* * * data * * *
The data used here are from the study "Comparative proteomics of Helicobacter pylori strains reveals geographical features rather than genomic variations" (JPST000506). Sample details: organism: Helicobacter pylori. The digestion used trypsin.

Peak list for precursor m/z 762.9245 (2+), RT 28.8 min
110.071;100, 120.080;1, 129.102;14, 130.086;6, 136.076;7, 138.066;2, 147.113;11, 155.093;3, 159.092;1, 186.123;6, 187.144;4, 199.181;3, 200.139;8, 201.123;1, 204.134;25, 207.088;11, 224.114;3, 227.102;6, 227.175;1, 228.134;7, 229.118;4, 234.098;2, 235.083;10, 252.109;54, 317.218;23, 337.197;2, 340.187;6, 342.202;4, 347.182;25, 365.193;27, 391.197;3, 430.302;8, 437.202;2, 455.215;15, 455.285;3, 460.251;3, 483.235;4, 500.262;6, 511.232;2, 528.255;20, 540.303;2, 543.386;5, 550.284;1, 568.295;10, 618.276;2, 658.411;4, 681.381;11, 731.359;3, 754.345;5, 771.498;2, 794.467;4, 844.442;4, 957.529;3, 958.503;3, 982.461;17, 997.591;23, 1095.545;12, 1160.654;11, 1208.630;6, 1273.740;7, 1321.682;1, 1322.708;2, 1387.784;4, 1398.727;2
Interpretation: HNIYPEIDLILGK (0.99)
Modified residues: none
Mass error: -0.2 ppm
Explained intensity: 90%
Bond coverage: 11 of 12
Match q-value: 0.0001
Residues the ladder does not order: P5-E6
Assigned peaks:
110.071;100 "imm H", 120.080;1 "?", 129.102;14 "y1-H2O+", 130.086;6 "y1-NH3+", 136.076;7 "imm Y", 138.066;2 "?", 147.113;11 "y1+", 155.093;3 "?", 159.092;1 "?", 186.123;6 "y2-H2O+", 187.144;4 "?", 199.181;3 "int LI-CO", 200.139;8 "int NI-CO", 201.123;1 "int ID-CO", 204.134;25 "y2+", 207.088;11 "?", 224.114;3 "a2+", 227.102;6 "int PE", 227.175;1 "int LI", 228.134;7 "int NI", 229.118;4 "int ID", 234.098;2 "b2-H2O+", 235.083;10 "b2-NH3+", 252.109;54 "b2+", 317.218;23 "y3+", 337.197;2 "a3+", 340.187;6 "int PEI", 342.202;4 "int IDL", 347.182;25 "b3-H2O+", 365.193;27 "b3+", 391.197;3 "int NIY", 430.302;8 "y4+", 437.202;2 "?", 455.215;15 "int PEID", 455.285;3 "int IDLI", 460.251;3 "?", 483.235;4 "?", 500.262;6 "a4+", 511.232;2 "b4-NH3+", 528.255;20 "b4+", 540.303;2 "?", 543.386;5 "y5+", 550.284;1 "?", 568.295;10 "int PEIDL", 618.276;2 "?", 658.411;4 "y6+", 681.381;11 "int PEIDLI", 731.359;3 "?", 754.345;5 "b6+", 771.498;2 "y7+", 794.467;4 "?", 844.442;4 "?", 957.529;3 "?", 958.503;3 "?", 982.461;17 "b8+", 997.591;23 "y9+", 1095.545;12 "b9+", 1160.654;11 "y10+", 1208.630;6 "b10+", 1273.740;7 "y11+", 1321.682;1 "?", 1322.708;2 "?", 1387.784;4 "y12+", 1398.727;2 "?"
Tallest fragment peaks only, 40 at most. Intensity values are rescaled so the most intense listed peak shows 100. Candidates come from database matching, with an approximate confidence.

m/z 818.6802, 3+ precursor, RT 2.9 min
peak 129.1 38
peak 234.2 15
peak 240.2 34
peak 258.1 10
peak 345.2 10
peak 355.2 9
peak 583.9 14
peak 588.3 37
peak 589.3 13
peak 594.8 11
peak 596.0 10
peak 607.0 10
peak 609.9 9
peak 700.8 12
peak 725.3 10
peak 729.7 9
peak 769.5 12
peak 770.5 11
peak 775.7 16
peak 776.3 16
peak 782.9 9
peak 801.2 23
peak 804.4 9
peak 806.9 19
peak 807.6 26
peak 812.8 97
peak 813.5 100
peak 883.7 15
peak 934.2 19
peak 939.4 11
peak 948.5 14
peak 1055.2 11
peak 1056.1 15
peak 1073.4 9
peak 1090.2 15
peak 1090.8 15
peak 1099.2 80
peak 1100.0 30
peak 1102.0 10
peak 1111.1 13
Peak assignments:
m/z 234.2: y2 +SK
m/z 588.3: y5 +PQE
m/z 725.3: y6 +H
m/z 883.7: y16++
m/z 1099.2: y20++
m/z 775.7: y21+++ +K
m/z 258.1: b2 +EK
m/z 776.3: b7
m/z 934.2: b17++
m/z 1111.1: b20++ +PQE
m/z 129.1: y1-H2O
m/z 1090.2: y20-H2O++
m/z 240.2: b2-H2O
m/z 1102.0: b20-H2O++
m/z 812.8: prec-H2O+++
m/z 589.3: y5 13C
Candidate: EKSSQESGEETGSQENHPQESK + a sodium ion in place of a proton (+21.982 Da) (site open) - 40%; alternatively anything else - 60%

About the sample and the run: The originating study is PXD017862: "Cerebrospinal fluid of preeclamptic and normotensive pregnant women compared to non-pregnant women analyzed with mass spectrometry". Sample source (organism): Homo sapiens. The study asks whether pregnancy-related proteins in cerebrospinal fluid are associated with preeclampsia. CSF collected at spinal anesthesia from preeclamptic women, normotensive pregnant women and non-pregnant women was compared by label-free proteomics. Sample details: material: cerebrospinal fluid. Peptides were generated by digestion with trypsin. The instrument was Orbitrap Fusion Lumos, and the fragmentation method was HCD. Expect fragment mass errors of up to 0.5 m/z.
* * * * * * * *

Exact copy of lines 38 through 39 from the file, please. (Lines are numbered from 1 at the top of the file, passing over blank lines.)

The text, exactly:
peak 806.9 19
peak 807.6 26